The technical term for this move is the ghost rush, and Miller has made many an offensive tackle look downright silly with it in the last decade. As you can see in the top clip, Uche executes it perfectly and made a momentum-swinging play in the process causing a fumble. Miller is a mentor/inspiration to many young pass rushers in the NFL, and Uche is no exception. Uche told Mark Daniels of MassLive a few days ago that he's watched Miller's stuff since high school, and still does so to this day before games. Safe to say that's worked out pretty well.
Uche clearly uses his speed to his advantage, as you can see above with the stop-and-go inside move on Cardinals left tackle Josh Jones. While speed is the primary part of Uche's repertoire, he has some sneaky good power, which he showed off in the Cardinals game as well, for a recent example. On the Marcus Jones interception, Uche worked over Josh Jones over the point of contact enough to get a hand on Colt McCoy to heavily alter the pass. That pick almost certainly doesn't happen otherwise.
Later, in the fourth quarter, Uche completely bulldozed Kelvin Beachum, nearly driving him into McCoy before the quarterback got ragdolled to the ground for Uche's third sack of the evening. To be an elite pass rusher, you have to have some versatility in your craft, and Uche has done a good job showcasing he can get the job done in several ways as of late.
While Uche's 10 sacks in five games are beyond impressive, sacks are not everything when it comes to rushing the quarterback. Simply applying pressure is just as good, and in some cases, like the forced interception he caused on Monday, can be better. Especially true when you can apply pressure consistently, and it just so happens Uche is the No. 1 pass rusher in the league in that metric (via PFF). His 20.7 pressure percentage is nearly a full percent higher than Packers' EDGE Rashan Gary and over two percent higher than every other qualifying defender in the NFL.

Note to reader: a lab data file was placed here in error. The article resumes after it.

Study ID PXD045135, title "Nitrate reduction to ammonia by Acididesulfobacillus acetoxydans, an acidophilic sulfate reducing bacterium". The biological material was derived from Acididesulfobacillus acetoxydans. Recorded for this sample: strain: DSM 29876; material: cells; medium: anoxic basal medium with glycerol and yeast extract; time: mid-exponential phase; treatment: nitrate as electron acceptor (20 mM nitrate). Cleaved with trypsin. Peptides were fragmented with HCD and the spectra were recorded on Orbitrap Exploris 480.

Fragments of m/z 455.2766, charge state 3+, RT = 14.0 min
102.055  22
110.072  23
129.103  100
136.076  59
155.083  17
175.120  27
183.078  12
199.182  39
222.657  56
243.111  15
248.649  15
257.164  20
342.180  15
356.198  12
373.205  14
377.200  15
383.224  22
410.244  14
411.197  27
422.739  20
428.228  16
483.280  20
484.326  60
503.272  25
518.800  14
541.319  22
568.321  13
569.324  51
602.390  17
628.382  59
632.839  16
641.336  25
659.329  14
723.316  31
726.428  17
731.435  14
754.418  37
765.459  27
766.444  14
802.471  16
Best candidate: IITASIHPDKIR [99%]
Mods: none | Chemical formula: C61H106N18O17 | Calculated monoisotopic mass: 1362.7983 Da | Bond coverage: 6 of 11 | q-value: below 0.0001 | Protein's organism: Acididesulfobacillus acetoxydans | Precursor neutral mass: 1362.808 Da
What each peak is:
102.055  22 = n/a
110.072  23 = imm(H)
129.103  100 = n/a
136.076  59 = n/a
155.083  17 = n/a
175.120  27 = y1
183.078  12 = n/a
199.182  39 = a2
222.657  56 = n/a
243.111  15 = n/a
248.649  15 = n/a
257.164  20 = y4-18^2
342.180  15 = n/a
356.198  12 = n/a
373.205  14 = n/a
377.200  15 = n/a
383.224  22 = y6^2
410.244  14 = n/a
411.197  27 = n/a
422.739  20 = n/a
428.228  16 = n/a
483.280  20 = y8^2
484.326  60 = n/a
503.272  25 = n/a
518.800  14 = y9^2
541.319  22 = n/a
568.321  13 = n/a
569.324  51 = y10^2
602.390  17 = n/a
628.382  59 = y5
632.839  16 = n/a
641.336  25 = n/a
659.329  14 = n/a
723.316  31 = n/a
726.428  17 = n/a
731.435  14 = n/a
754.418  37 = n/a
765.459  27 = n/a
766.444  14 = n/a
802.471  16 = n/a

Here to Stay
"I told y'all I wasn't the best pass rusher, and our best pass rusher [Uche] is emerging ." Those are the words of Matt Judon, who in case you don't know, has a league-leading 14.5 sacks this season. For him to be essentially saying that for the better part of two months says a lot about the third-year pass rusher. Judon also alluded to something interesting as well on Monday night.
"People are going to have to block him. And if they don't, and they chip my side, and they worry about me, Uche will do that every week. I just love the way he's playing with confidence and poise. And this is the most he's played since he's been in the NFL. So it's taken a toll on him, but he's gone out there, and he's had a lot of success. We all knew it, we all knew the type of player he was, he was drafted pretty high here, and now he's emerging, and folks are going to have to watch."
That will be the dilemma for opposing offensive lines moving forward, especially with Christian Barmore returning imminently. If you give extra attention to Uche now, that will put Judon in an excellent spot on the opposite side. Or that will potentially open things up for Barmore, Wise, Daniel Ekuale, etc, inside. You can't double everyone, but I'd imagine teams are now fully aware of what Uche can do. He broke out in year three at Michigan, and now, it's abundantly clear that Uche has broken out in his third year in the NFL.